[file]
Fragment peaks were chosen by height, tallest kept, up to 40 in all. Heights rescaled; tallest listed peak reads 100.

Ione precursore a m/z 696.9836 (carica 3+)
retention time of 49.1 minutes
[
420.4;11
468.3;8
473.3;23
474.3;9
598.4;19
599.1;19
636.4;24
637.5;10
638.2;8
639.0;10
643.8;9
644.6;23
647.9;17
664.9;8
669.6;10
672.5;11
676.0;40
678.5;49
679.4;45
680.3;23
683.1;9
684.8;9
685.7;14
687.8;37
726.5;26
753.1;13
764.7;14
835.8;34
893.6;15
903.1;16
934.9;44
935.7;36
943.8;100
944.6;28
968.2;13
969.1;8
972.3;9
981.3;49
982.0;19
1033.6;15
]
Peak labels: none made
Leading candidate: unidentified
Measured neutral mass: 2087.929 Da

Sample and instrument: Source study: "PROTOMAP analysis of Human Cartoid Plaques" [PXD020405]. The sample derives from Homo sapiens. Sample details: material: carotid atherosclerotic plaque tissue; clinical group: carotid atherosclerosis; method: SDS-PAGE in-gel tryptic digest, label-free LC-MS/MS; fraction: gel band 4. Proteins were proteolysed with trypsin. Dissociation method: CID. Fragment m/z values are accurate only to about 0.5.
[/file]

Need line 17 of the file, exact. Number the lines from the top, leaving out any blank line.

647.9;17